Meanwhile, the halfings have stout doors and the previously mentioned twists and turns. They can hide their lights (or rely on that mystic heat vision that every non-human has in some games). This allows them to listen and watch for the invaders’ lights. Typically the invaders’ lights will give them away long before the defenders give away their position.
OK - This is already too long, so we’ll end here and finish up next time.

Saturday, October 8, 2011

Coins of the Road

Over a year ago, we promised that the next Grain Into Gold supplement was on the way: Coins of the Road. This supplement was supposed to expand Grain Into Gold and add all manner of additional products, mainly things that would be used as trade goods and therefore could be used as treasure, cargo, loot, or whatever (stuff adventurers care about). The problem is that every time we start developing the concept, we splinter it into several books.
Well, the Coins of the Road as a generic book was splintered too far. There just isn’t enough valuable information that GMs will care about. Most of the stats were already in Grain Into Gold, and the narrative read more like Wikipedia.
So - what do we plan to do? Well, to a point scrap that project, but not entirely. All the information about caravans and shipping is good stuff. We think GMs want that stuff, but it isn’t a whole book. So we’re going to forget about the generic book and publish Coins of the Road - A Guide to Fantasy Trade Goods. Sounds the same doesn’t it? But it isn’t. We’re going to put the good cartage info in the same book as all the brand name stuff from Fletnern, including some of the “fantasy” products. Fantasy products include everything from “dwarven steel” to mastodon ivory. We’re going to try and avoid the magic items, as that just doesn’t seem to fit, and it is typically game specific. We’ll likely avoid gem stones and alcohol as we covered booze in 100 Bar Drinks and will cover gems in Facets. However, we are likely to follow up Coins of the Road with 1000 Coins of the Road - a d1000 book basically giving you a random table for randomly determining what you would find on any caravan or ship.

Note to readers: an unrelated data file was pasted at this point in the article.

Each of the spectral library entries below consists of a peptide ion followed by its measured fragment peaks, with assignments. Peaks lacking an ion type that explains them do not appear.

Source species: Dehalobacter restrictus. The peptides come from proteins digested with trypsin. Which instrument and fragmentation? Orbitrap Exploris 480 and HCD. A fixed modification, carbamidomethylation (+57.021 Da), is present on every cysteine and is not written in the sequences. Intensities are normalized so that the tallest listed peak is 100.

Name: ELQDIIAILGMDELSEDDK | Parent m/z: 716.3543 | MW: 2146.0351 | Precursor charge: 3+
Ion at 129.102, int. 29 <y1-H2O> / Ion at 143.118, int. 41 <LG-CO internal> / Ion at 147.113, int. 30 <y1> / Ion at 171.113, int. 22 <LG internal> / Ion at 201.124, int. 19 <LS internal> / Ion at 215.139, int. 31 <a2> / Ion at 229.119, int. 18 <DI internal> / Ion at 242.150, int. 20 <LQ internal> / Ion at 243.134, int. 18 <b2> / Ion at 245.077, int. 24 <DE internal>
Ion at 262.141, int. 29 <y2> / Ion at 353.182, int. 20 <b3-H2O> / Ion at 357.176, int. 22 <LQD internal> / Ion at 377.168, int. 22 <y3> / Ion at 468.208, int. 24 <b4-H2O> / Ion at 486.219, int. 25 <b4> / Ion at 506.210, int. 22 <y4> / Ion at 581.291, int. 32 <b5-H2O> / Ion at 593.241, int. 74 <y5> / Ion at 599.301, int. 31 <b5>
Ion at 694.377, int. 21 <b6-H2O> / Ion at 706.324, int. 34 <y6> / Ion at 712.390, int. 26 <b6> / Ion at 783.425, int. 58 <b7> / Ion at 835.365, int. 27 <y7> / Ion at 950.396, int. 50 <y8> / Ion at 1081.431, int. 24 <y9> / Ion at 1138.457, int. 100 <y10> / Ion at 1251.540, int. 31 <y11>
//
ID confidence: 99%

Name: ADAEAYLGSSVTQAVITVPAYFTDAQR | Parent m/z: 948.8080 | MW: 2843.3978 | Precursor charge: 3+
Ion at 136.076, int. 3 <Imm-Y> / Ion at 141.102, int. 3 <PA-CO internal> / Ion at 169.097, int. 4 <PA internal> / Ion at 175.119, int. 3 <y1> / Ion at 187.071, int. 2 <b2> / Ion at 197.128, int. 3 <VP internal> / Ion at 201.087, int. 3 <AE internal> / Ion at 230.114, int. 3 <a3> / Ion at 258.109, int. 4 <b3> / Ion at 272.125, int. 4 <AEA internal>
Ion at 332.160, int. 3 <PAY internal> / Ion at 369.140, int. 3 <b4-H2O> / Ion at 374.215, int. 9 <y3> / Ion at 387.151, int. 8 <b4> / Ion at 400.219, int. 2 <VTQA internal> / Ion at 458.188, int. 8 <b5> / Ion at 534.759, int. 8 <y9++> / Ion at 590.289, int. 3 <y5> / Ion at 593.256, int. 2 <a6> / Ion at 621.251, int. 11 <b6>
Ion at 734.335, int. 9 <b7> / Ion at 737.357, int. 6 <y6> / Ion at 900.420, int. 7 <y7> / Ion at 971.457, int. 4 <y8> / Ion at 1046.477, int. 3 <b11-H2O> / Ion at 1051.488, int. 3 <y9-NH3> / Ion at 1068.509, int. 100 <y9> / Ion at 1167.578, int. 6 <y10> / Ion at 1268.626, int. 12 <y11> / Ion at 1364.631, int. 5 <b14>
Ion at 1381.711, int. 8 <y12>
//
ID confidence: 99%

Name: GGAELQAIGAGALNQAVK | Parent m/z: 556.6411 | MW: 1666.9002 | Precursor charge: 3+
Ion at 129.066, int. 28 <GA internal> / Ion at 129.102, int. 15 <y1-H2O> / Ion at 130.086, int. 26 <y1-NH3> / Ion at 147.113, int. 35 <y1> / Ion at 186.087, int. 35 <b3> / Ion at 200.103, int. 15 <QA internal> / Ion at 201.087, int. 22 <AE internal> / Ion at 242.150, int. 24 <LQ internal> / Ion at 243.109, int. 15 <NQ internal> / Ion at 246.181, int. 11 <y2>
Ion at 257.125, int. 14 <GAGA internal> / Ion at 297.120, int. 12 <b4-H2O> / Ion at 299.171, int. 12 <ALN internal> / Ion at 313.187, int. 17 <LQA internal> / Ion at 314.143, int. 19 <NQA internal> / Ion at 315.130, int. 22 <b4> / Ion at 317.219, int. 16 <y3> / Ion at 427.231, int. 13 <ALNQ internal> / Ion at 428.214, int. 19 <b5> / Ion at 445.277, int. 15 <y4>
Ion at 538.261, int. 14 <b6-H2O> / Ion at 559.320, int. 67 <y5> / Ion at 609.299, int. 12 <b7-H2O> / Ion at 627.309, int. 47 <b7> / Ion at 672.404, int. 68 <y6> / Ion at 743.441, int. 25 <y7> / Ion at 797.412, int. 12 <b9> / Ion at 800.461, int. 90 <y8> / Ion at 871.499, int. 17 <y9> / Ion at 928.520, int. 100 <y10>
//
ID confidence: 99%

OK - So we’re delaying the book again! But we’re releasing 100 Professions and Royalty in 2011. Urban Developments and City of Rhum could still be 2011 or early 2012. Coins of the Road will most likely fall mid-2012.
Oh - We’re plotting out the release of Legend Quest - Modern. The thought is publish the core rules (as last seen in The Forgotten Hunt), then publish source books for the three campaign worlds that were planned: The Forgotten Hunt (dinos), Convergence - An Alien Armageddon (yep, that would be an alien invasion), and Dark Hour (more of a noir with magic environment). Not sure that 2012 is doable for all that and the couple of 100s and Bakers’ Dozen books we’re hoping to finish, but we’ll see. We always bite off more than we can chew!

Monday, October 3, 2011

Sorry about that...

For those of you who noticed, our blog went away for a couple of days there. Just a silly misunderstanding between us and Google as to how old “Board Enterprises” was, and whether the company was allowed to have a web site. Silly thing is that Board Enterprises was started in 1991, and should be allowed to vote. Don’t know how they’d draft it though.
Anyway - That’s behind us and everything should be running smoothly from here on!